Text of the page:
T for Tom

Day 4 – Another Side of Bob Dylan – 1964

Posted in A Dylan A Day by johnsontoms on June 25, 2016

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Another Side of Bob Dylan may be only a part of the artist, but it is all apology. Over a year removed from recording his last non-original song, Dylan could now tell a story in full. That story is the beginning of a disconnection from the public. He saw it coming and took his last sane breath to apologize in album form.

From the outset, “All I Really Want To Do” starts the confession – “I ain’t looking to fight with you / frighten you or tighten you / drag you or drain you down / all I really want to do is, baby, be friends with you.”

It’s in part an apology for being previously misunderstood (and possibly and excuse to himself for failing to provoke political change), but its part a greeting as well. This record is overall sweeter, more delicate, more interior – it feels like Dylan is for the first time speaking from directly from his heart and directly from his mind. These well-springs of honesty were not without their inspirations.

After touring The Times The Are a-Changing, Dylan led a 20-day road trip across America, and at some point took his first dose of LSD. He then nearly immediately flew to Europe for tour, but finished by recording this album, which he tracked most of in Greece while staying with Nico and her child.

This flurry manifests at the opening of the album’s second side. “Motorpsycho Nitemare” is the psychedelic call to arms the 60s was waiting for – a sweating, hysterically mad story of Dylan shape-shifting through a city akin to a Seuss creation. I instantly recognize it as the first appearance of his sing-song rapping that would become iconic on 1965’s Bringing It All Back Home in the form of “Bob Dylan’s 115th Dream” (both of which are a personal favorite and something I can’t wait to explore next). It would be copied again and again throughout his career, and I’m seeing now for the first time how Another Side is the jumping off point.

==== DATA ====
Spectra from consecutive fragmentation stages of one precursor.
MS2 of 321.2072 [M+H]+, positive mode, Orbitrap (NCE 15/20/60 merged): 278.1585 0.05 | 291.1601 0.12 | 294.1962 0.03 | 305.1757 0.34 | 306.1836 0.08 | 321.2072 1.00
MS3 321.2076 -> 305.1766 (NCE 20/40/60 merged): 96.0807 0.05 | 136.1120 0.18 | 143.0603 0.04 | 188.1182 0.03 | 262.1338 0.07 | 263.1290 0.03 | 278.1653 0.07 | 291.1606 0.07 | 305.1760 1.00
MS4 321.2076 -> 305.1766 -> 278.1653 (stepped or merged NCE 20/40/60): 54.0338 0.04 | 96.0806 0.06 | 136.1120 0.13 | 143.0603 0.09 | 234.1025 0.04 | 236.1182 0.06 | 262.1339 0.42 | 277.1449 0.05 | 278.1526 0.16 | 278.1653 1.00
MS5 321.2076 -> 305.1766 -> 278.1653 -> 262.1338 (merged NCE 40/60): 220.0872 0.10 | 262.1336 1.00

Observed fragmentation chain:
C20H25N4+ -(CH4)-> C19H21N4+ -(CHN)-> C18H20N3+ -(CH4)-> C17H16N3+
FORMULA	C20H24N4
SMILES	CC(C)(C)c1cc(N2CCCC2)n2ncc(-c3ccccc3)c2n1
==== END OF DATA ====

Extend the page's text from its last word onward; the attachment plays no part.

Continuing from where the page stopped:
No wonder then that the record closes as it opens. If you didn’t hear him apologize at the beginning when he said who he was and you’ve become confused by where he’s going, don’t look back for him to return. For that, he signs off “it ain’t me, babe, you’re looking for.”


Song: Black Crow Blues

I’ve been listening to Dylan for half of my life, but never before this project have I been so shocked by a piano. After three days of acoustic guitar, this song is a like a gong in Dylan’s pocket, the first time he used something besides his guitar and harmonica. I’d never heard it before, and while it becomes the same lyrical melody he uses next on Bringing It for “On The Road Again,” it’s use here is intrepid and fearless, and sets the tone for a record of a different kind.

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